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At CBRD, a lot of the research work we do is done on remote machines. For various reasons, we like being able to spin up and wind down these boxes at will, and auto-configure them at short notice according to a few standard variables. Depending on the installation, then, we would have a perfectly set up box with all the features we want, focused around R, Python and as frontends, RStudio and Jupyterhub.

Where StackScripts fit in

There are a wide range of ways to configure boxes – Puppet, Chef cookbooks, Terraform, Dockerfiles, and all that –, but for ease of use, we rely on simple shell files that can be run as Linode StackScripts.

StackScripts are an extremely convenient way to configure single Linode with the software you need. Unlike more complex systems like Terraform,

Basic usage

The Ares research node generator StackFile does a handful of things:

• Update system and add the CRAN repo as a source
• Install R and the RStudio version of choice
• Install Python and JupyterHub version of choice
• Install an opinionated set of system level packages (i.e. available to all users)
• Configures ports and some other configuration items for the instance
• Creates the root user
• Daemonises the RStudio server and JupyterHub to automatically start at failure and automatically start at reboot

When deployed using Linode from its StackFile, it allows for a wide range of configuration options, including ports for both Jupyter and RStudio, and a completely configured first user set up both on JupyterHub and RStudio. In addition, you can configure some install settings. A ‘barebones’ install option exists that allows for a minimum set of packages to be installed – this is useful for testing or if the desired configuration diverges from the ordinary structure. In addition, OpenCV, deep learning tools and cartography tools can be selectively disabled or enabled, as these are not always required.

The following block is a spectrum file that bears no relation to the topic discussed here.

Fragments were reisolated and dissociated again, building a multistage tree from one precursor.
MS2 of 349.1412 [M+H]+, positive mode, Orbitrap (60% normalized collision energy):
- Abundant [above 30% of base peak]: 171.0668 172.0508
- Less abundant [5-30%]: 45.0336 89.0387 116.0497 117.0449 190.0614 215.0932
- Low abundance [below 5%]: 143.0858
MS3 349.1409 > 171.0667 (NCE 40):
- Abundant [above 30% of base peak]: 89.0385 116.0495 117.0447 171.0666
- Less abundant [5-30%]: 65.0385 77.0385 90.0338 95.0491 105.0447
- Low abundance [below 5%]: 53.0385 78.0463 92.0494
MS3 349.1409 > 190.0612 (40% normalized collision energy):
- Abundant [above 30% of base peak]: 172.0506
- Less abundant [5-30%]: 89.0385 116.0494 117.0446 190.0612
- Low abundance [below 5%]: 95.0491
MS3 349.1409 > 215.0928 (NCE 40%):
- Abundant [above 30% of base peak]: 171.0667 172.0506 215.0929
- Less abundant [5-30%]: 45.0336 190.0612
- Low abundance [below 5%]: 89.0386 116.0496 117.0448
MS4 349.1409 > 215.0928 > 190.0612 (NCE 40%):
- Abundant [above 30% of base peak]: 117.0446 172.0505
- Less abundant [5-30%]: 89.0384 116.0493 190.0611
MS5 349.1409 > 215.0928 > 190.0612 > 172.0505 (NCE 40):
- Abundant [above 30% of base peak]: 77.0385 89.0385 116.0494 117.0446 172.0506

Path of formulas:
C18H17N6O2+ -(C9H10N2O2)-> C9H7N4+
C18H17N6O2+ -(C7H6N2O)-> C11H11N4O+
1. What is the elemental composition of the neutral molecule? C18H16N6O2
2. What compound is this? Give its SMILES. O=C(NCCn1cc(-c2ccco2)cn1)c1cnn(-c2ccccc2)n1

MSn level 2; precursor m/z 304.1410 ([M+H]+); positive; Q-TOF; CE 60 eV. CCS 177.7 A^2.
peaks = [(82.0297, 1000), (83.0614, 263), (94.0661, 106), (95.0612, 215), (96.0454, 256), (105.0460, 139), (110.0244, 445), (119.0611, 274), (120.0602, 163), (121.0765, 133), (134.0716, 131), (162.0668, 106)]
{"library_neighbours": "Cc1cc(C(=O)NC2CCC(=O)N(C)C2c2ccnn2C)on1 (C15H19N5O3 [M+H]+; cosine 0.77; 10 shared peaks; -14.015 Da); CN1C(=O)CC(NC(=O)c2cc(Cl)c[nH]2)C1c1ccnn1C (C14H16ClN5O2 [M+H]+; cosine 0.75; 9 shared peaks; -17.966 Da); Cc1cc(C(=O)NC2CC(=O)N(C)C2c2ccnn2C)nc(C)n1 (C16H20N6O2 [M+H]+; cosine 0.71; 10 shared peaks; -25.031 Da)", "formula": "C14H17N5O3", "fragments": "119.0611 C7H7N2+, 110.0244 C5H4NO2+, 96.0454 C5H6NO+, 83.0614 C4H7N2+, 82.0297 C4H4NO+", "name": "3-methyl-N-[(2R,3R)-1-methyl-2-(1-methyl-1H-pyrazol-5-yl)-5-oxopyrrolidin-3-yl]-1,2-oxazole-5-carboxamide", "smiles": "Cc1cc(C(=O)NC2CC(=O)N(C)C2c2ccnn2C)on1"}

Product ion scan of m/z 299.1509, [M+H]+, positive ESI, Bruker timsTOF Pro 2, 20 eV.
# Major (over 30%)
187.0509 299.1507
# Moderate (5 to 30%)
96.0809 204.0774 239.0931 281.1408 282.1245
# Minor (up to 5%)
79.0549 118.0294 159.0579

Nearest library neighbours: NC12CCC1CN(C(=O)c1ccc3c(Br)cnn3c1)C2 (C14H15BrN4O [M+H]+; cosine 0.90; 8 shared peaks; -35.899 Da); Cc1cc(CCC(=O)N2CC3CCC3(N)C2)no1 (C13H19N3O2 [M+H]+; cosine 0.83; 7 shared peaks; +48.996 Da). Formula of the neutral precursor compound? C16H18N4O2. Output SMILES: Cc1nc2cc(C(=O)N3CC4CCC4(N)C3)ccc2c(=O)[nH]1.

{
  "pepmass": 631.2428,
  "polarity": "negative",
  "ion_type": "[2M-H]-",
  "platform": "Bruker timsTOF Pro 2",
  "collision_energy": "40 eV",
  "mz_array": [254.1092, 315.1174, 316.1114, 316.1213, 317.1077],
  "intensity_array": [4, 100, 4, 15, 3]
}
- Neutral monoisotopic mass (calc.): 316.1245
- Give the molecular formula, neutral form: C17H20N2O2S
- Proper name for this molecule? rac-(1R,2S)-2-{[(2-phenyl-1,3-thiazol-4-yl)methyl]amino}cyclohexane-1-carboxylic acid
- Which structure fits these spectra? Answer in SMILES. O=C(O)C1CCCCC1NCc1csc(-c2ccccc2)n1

User administration for Jupyterhub and RStudio

In general, user administration is by preset attached to PAM, i.e. the built-in Linux administration structure. JupyterHub has its own administration features, described here. RStudio, on the other hand, authenticates by user group membership. The two share the same usergroup, specified in the configuration (by default and convention, this is jupyter, but you can change it), and because users created by JupyterHub fall into that user group, creating users in JupyterHub automatically grants them access to RStudio. This is overall acceptable as we tend to use both, but there might be a safety concern there. If so, you can change the auth-required-user-group=\$USERGROUPNAME setting to a defined usergroup in the /etc/rstudio/rstudio.conf.

Issues

There are some glitches that we’re trying to iron out:

• Cartography and GIS tools glitch a little due to issues with PROJ.4.
• GPU/CUDA support is not implemented as this is not customarily used or provided on Linodes
• certbot and Let's Encrypt is not really supported yet, as our boxes are never directly public-facing, but you should most definitely find a way to put your server behind some form of SSL/TLS.
• Currently, only Ubuntu 16.04 LTS is supported, as it’s the most widely used version. CRAN does not yet support more recent versions yet, but these will be added once CRAN support is added.
New to Linodes? Linode is a great service offering a simple, uncomplicated way to set up a Linux server, just how you want it! ?? In fact, I’ve been using Linode servers for over four years, and have only good experiences with them. I keep recommending them to friends, and they’re all happy! So if this post was helpful, and you’re thinking of signing up for a Linode, would you consider doing so using my affiliate link? I run this blog as a free service and pay for hosting out of pocket, and I don’t do advertisements (and never will!) or paid reviews of things (like what, paid Tyvek reviews? “Best Ebola PPE”? Nope.) – so really, it would make me so happy if you could help out this way.

As always, do let me know how things work out for you! Feel free to leave comments and ideas below. If you’re getting value out of using this script, just let me know.

The post Get your Jupyterhub box set up on Linode with a single go! appeared first on Doodling in Data.